The artists who lived in Portsmouth in the 1970s can’t afford to live here anymore.
Russ Grazier, Co-Founder and CEO of Portsmouth Music & Arts Center, went on to elaborate on this cyclical phenomenon: artists are attracted to depressed areas they can afford; they invest in these communities through their art; the communities become attractive to affluent people; and the artists — who built the community — become priced out.
Artists can no longer afford to live in the city that is treasured as the seacoast hub of the arts. It doesn’t quite seem fair, does it? Aren’t these precisely the folks we want to keep in our neighborhoods?
A theme that continues to emerge from conversations with creative people (on and off Creative Guts) is the idea of the arts as a vehicle for social change. In today’s housing crisis, artists are among the victims of the injustice. Many are content to move on and revitalize the next depressed community over, but others are realizing they can use their art as a catalyst for change. And it isn’t just housing. Artists are using their craft to revitalize their communities and to facilitate difficult conversations.
I talked with Zac Little, the creative voice behind “The Last Podcast”; Beth Wittenberg, a Rochester-based artist; and Catherine Stewart, Associate Artistic Director of the NH Theatre Project about how they use their craft to communicate local issues.
Zac, who famously delivered several hilarious housing-related jokes during his valedictorian speech when the Leadership Seacoast Class of 2019 graduated, has followed up on what he learned in Leadership Seacoast by interviewing several speakers and classmates (including me). During an episode of “The Last Podcast” titled, “The Weight (First Verse)” Zac shared the below with his listeners.
It is occurring to me now that my platform and my creative abilities are really and truly a way that I can help. A way that I can have value.
Zac was also the star of Episode 10 of the podcast, “Creative Guts”, where he talked more about using his platform for good.
I was more aware of the things I didn’t know than ever before. I thought about how people younger than me – and just by virtue of the fact that I was popular on YouTube ten years ago, people who listen to my podcast are mostly younger than me – and I thought ‘how can I explain this stuff to me ten years ago in a way I would have found interesting.’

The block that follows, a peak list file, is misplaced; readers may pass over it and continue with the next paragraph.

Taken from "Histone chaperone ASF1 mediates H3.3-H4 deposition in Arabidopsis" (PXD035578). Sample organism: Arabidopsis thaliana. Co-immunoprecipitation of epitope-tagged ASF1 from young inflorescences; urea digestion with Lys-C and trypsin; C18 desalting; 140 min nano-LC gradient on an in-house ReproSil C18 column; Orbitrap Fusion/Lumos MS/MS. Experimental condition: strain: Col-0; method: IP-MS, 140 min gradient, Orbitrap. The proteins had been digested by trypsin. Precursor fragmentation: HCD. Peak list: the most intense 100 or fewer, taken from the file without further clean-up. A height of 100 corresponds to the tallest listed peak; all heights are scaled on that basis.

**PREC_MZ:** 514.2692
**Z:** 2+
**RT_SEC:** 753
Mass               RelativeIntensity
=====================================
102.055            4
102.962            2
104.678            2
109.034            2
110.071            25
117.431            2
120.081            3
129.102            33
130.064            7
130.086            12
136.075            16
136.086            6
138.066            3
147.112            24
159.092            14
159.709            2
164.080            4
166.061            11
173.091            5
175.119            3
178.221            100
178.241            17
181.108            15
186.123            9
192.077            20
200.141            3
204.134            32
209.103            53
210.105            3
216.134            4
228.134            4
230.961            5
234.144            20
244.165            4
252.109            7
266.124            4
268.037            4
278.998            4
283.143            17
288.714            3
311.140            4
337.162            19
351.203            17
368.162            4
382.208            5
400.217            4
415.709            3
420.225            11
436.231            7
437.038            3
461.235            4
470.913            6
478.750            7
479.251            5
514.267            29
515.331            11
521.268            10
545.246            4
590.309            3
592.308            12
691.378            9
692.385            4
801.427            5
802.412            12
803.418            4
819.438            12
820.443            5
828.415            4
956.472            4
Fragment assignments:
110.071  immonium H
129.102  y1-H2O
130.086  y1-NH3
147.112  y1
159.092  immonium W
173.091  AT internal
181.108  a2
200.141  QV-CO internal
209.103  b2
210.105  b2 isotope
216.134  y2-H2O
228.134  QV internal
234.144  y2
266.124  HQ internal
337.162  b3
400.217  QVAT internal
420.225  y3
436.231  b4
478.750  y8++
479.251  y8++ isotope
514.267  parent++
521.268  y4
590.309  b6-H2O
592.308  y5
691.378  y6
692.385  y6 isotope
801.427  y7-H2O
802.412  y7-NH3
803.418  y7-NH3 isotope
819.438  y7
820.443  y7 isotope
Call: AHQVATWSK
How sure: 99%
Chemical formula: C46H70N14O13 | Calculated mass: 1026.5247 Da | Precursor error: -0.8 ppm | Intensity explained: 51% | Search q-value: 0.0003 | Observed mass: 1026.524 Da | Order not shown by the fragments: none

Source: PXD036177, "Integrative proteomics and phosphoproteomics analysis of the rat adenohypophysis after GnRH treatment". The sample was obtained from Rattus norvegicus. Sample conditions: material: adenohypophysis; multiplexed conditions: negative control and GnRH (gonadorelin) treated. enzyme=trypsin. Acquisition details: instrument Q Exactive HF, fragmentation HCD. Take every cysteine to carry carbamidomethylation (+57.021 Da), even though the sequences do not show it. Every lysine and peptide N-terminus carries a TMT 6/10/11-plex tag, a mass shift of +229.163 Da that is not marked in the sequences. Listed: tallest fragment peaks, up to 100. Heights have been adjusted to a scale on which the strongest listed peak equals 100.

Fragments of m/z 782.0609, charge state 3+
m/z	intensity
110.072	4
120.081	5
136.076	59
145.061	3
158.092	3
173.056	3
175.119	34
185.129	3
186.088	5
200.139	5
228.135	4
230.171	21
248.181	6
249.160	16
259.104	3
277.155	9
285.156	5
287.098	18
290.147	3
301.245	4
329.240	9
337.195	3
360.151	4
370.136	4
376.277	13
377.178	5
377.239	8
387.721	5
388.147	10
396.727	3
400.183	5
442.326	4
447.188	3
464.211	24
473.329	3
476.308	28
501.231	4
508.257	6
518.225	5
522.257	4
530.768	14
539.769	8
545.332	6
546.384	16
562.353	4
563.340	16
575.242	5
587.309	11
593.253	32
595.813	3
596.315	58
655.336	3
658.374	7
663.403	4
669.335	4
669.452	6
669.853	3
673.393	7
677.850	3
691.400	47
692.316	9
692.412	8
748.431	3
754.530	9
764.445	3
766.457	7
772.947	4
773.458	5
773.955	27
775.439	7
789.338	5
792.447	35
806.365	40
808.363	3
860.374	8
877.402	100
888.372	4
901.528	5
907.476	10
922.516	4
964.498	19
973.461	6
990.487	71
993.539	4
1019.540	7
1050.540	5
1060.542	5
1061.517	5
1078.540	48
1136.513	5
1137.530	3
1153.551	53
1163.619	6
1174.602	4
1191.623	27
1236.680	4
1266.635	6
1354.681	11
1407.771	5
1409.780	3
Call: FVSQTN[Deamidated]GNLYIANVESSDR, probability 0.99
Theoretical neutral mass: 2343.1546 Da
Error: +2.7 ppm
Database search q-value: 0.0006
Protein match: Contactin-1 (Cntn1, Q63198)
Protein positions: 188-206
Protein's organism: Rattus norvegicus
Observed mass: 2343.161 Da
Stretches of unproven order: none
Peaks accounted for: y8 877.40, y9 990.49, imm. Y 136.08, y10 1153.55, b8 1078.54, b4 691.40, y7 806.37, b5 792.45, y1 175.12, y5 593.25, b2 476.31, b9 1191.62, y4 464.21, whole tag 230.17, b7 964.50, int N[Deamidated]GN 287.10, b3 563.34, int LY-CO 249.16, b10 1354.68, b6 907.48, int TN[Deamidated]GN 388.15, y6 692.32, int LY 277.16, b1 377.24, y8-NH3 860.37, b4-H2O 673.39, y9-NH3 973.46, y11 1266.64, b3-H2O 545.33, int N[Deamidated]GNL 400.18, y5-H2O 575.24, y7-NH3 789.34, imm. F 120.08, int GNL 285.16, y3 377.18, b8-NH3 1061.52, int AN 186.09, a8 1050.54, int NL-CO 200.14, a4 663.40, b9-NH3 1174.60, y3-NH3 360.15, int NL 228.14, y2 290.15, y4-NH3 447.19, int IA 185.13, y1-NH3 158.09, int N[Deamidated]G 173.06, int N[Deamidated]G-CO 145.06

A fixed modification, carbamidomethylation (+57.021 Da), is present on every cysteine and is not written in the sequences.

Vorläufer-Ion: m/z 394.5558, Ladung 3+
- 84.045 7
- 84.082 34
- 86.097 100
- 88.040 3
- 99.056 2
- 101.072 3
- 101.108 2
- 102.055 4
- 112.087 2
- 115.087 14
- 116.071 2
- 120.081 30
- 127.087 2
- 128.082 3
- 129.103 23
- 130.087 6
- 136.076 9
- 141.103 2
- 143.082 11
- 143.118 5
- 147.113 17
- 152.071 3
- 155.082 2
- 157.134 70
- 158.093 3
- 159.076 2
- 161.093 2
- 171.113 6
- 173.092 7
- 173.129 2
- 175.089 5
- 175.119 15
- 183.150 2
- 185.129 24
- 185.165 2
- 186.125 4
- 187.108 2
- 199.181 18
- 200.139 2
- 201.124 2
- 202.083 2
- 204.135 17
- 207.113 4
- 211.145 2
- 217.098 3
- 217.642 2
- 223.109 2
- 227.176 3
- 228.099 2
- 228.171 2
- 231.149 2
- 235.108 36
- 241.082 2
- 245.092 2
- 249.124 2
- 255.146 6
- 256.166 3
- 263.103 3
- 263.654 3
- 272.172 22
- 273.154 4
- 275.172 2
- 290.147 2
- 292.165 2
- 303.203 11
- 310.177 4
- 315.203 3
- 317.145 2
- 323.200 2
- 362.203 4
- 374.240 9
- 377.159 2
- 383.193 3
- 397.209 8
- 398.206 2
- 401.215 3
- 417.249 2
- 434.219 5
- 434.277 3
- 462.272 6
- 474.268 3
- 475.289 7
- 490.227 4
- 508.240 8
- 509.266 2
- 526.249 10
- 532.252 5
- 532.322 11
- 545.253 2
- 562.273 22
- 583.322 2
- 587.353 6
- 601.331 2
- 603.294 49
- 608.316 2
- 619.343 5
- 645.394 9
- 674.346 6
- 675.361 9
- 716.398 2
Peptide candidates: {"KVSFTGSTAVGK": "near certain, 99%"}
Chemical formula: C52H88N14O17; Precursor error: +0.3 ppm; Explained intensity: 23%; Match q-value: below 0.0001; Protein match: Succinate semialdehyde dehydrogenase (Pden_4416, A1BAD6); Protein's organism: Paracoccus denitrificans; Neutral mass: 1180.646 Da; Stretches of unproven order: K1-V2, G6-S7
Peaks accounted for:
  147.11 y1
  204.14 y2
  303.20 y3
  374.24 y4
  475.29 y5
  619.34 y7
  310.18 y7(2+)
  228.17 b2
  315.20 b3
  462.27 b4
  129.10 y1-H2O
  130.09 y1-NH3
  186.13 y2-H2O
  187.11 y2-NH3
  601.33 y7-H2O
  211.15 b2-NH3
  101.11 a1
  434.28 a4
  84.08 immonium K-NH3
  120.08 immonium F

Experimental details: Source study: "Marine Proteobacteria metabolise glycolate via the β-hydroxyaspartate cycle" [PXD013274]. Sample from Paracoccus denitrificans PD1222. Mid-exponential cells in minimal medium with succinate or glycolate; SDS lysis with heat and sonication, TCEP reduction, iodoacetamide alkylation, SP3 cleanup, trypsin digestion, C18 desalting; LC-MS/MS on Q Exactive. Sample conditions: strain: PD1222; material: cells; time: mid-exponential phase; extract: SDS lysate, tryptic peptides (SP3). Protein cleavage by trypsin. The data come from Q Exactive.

It was being spoken about in many realms and I felt like, as a political artist, I felt like ‘yes, I did my job’, but there are always things that are burning and I want to make art that challenges people.
Zac and Beth aren’t the only creatives using their craft to influence social policy. I sat down with Catherine Stewart (the inspiration that set this piece in motion months ago and a former Stay Work Play blogger herself). Beyond her role at the NH Theatre Project, Catherine is also a playwright and director. She uses documentary theatre to excite social and political change. “When we interact with theater, we’re faced with ourselves. Theater is a safe place to talk about things we may not want to face,” Catherine told me over coffee at White Heron.
Interestingly, I first met Catherine at a housing dialogue hosted by Portsmouth Listens, so I knew that housing affordability in Portsmouth is on her mind. I asked Catherine for her thoughts about what Russ had said a few months back. Her response was, “Why aren’t artists being paid more?” Excellent point, right? The statewide conversation about housing affordability intersects with the conversation about wages.
Catherine shared how the NH Theatre Project is bringing local issues to center stage. The Elephant-in-the-Room series presents playreadings and community conversations about tough subjects, while other productions do so in a more subtle way. For example, Catherine realized during a run of It’s a Wonderful Life that the show is about affordable housing. I’ll let this quote from this piece by City Lab explain:
Wonderful Life is a paean not only to the small-town virtues of family and community but to actual small towns, or at least their design principles. With its compact, walkable downtown and abundance of well-kept porchfront homes, Bedford Falls is a showcase of enlightened mixed-use planning, the kind of city Jane Jacobs would have asked Santa for.
Using the power of performance, Catherine intends on continuing the mission of the NH Theatre Project to bring local policy issues and social change to the stage in overt and subtle ways.
It’s not a new thing that we use theatre for social justice. That’s always been the goal. Sit in a room, or in an amphitheater, or around a fire and tell a story. Why? In order to understand someone else, or yourself, or the society you live in. It’s not that I, or my colleagues who work this way, added a special twist – theatre is a mirror to society. How else can we know who we were, are, and will be.
How can you use art as a vehicle for talking about housing affordability and the other issues that impact your community?
PSST… The NH Theatre Project engages young people through their program, RUSH40! If you’re under the age of 40, you can buy a half-price ticket for all Main Stage shows thirty minutes before the curtain (8 PM on Fridays and Saturdays and 2 PM on Sundays).
Stay tuned to the NH Theatre Project and the Workforce Housing Coalition of the Greater Seacoast this holiday season. We’ll be talking about housing in conjunction with showings of It’s A Wonderful Life!